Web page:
SBTV boss Jamal Edwards visits BBC Music Video Festival
A top young entrepreneur has been in Norwich this week to inspire film-makers at the BBC Music Video Festival.
Jamal Edwards is the founder of one of the UK's leading new media youth broadcasters SBTV, which has helped to propel artists like Ed Sheeran to mainstream success.
Six years ago the 21-year-old was given a video camera for Christmas, which he took out on the streets of his west London estate to film urban acts.
He then uploaded his self-shot promos onto YouTube, while scouting for bigger artists to feature.
Kelly Rowland, Jessie J and Tinie Tempah are some of the channel's most memorable and recent star 'turns'.
His stubborn determination not to take no for an answer and forge ahead has led to a company that has notched up more than 67m YouTube views, 85,000 Facebook likes and 42,000 Twitter followers.
"I loved the passion for filming and also I loved that people doubted me, so I wanted to prove to them that I could do it, that was the thing that always inspired me," said Jamal in Norwich.
"I'd go out of my way to try to prove them wrong."
It's a drive which has seen him become the face of web browser Google Chrome - which has charted his rise to success in a TV ad - and sign a deal with Sony RCA to branch out with his own label Just Jam Records.
Dressed in a baseball cap, jeans, trainers and discreet gold chain as he addressed the crowd at the city's Forum, the quietly-spoken budding media mogul would have looked out of place in a typical boardroom, but his constant tapping at his iPad illustrated a focused and busy mind.
Hardly surprising, then, that this week he's met the prime minister in his role as a Spirit of London ambassador and British billionaire businessman Philip Green.
Despite signing up some of the hottest music names for appearances on his channel, it tends to be people who have reached the top of the business game who make Jamal nervous.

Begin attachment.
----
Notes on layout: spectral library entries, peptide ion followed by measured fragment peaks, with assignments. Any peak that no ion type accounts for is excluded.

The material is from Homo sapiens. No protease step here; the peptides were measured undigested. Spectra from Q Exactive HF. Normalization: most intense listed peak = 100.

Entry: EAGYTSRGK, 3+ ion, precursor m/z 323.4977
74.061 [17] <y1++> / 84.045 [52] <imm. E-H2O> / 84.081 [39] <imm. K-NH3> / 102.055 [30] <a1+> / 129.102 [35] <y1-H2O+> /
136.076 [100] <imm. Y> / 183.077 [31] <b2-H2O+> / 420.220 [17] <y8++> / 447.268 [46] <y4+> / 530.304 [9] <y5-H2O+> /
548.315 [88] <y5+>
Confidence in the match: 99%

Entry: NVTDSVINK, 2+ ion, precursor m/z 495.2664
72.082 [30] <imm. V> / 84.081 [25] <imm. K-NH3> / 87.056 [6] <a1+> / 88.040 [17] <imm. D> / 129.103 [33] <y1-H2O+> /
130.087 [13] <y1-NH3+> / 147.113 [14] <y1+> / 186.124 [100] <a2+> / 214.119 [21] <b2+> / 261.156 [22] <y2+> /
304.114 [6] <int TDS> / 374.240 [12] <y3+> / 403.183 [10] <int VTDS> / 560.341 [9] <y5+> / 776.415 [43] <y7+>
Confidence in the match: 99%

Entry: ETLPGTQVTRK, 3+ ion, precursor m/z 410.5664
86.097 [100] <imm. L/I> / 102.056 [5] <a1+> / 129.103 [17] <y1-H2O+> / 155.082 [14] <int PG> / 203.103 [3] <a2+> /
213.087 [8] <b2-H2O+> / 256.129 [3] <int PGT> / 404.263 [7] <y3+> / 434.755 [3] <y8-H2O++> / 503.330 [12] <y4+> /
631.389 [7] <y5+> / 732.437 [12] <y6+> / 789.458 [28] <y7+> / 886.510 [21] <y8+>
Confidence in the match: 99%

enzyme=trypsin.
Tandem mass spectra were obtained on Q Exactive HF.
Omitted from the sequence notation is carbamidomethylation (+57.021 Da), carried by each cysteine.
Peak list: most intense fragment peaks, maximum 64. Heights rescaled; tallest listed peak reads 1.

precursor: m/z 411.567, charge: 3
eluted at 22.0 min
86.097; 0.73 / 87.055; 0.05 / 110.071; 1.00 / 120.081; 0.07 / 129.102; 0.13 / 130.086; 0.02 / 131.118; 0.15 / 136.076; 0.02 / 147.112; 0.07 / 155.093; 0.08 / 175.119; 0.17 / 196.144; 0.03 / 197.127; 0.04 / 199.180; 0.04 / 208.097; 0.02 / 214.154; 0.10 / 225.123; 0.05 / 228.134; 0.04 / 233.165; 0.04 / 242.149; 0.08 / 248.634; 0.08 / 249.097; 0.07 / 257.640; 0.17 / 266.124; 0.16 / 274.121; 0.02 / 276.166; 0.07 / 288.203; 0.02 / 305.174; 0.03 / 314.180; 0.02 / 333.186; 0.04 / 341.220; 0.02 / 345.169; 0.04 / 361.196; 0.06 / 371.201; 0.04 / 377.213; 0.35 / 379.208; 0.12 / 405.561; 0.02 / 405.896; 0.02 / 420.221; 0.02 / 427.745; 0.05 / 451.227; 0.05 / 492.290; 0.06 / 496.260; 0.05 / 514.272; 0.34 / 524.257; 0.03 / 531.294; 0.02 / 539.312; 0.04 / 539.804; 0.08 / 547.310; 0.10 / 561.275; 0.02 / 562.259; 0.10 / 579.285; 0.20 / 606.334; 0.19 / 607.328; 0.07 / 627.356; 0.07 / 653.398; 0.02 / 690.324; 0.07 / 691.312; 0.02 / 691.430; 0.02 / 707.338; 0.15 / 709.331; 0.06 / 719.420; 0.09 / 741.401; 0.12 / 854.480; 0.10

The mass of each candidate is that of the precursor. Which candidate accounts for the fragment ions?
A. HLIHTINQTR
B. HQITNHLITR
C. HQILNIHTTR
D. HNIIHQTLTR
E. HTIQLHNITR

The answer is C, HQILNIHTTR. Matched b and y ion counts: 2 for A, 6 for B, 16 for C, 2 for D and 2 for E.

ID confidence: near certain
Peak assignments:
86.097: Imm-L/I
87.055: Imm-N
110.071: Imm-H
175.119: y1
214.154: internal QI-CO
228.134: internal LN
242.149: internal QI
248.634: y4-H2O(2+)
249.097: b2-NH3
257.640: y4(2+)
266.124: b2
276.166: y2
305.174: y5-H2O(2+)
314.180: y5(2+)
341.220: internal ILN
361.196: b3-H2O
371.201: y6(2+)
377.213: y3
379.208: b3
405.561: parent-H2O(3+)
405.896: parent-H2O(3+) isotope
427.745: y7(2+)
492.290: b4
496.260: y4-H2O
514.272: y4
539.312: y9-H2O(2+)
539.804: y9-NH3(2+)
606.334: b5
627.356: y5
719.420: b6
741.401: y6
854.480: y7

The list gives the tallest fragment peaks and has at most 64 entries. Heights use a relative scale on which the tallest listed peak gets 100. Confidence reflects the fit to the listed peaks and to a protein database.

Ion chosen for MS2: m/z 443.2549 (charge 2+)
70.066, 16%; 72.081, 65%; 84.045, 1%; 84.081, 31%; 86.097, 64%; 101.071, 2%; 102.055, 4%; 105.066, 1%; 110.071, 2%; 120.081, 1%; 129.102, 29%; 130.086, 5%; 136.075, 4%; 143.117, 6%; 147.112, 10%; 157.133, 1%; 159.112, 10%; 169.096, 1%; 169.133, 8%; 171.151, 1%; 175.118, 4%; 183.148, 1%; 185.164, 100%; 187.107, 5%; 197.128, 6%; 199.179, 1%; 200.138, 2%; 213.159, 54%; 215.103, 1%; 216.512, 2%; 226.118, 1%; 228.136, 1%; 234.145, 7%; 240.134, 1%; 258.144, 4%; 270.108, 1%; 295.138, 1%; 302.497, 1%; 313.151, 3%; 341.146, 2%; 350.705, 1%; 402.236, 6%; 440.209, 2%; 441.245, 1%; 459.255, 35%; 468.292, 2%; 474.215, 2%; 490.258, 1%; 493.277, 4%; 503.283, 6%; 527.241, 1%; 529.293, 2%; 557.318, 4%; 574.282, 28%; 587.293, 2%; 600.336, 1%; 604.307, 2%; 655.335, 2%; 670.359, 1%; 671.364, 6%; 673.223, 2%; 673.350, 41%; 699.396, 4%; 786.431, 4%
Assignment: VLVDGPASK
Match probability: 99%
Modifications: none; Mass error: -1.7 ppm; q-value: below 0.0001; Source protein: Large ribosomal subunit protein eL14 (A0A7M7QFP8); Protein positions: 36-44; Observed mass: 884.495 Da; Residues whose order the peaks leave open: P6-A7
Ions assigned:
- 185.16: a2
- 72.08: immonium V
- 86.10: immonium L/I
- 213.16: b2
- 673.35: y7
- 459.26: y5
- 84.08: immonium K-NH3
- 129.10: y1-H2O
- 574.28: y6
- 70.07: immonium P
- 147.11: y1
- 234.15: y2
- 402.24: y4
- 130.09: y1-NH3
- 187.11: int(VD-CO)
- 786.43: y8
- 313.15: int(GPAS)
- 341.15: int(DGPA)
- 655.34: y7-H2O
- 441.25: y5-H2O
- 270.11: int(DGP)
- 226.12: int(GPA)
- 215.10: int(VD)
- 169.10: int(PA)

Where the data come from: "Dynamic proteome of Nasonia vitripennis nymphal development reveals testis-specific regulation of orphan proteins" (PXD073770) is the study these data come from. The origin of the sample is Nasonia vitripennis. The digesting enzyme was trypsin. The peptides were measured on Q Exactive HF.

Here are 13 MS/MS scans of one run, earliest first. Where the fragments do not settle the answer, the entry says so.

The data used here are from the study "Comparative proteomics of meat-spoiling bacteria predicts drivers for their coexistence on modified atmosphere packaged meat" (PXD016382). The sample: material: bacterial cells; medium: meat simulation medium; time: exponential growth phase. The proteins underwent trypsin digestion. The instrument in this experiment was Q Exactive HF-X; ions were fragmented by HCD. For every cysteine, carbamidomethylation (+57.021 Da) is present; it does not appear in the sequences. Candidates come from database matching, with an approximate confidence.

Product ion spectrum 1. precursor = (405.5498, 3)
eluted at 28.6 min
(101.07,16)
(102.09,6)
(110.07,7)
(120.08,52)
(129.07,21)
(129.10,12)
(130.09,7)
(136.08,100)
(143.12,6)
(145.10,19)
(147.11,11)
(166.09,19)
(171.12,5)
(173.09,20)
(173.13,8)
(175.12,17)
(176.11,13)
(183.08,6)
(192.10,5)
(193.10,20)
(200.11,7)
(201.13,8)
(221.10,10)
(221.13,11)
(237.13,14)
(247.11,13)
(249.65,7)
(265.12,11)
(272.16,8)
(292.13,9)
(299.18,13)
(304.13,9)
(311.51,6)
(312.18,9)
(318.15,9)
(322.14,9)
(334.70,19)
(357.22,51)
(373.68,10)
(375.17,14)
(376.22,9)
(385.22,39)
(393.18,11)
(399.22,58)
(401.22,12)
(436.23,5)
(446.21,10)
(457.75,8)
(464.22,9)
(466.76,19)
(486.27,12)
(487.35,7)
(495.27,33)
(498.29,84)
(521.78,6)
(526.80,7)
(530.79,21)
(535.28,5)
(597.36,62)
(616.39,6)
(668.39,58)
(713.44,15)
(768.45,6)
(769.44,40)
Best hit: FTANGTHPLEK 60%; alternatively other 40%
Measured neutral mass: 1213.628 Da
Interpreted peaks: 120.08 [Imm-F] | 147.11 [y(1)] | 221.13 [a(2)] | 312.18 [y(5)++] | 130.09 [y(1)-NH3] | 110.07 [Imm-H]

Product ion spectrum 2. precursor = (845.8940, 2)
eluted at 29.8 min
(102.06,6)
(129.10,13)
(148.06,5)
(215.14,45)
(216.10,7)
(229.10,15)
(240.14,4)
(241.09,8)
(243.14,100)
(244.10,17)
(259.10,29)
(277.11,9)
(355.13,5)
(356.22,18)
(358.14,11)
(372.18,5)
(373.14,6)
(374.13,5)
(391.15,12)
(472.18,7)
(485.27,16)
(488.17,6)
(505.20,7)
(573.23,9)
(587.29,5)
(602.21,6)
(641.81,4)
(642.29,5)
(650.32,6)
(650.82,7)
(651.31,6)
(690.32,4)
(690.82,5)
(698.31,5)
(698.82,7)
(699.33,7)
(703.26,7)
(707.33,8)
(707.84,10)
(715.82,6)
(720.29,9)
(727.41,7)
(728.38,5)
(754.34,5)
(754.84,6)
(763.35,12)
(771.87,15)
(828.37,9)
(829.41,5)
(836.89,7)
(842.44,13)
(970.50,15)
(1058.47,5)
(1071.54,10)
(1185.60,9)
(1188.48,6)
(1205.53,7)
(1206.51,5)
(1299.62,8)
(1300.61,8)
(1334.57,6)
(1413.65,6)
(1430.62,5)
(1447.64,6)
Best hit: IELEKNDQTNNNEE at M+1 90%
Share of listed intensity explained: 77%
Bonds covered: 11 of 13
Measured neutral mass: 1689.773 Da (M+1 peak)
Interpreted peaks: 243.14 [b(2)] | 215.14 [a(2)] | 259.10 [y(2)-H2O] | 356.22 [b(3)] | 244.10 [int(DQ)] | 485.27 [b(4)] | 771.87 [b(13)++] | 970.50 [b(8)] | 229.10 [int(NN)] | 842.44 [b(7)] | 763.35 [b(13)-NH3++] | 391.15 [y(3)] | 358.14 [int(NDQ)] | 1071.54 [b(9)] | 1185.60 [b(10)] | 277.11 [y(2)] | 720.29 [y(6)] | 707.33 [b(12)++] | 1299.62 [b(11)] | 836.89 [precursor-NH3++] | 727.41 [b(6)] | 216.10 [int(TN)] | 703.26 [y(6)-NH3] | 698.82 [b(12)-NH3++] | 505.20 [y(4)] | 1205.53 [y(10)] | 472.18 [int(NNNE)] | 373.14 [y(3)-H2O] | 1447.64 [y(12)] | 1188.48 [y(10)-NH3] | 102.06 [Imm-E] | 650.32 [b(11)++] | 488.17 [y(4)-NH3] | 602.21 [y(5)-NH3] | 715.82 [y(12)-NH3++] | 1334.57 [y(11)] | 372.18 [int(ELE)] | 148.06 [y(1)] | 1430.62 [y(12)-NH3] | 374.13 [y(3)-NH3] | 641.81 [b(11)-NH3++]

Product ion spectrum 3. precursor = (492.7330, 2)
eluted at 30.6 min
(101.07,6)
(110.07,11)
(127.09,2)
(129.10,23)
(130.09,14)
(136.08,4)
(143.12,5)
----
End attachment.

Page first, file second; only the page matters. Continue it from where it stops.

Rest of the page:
"I don't get starstruck normally but I was starstruck when I met him [Green], Richard Branson, Swedish House Mafia and Simon Cowell, but other than that I'm quite good with it," he said.
Inevitably he's been touted as the next Simon Cowell and while admitting that "he loves his work rate," he says all he wants to be known as is Jamal Edwards - true to himself, retaining his core belief like his new-found friend Sir Richard Branson.
"I do poses and he copies me, so that keeps me grounded," said Jamal.
"I can never think that I'm better than anyone else because this guy is a billionaire and he's still down-to-earth so that's definitely humbling."
Like any other 21-year-old his thoughts are turning to moving out of the home he shares with his mum Brenda, a former X Factor finalist - and who better to share a pad with than his friend Ed Sheeran.
"Eventually we want to get a place - it's going to be suave, so we're sorting that out at the moment," he said.
And there looks to be little bickering - while the Suffolk singer-songwriter credits him with helping to break his career, Jamal said he's never tempted to take the credit for acts who have made the slog.
"I'm not trying to be like 'you owe me', but it feels good that I've created a platform that can help artists," said Jamal.
"I'm just going to try to find those unknown talents and push them out to the mainstream."
The BBC Music Video Festival runs at Fusion inside The Forum, Norwich, until 1 October, with more free talks with video-makers on 24 September from 12:00 to 16:00 BST.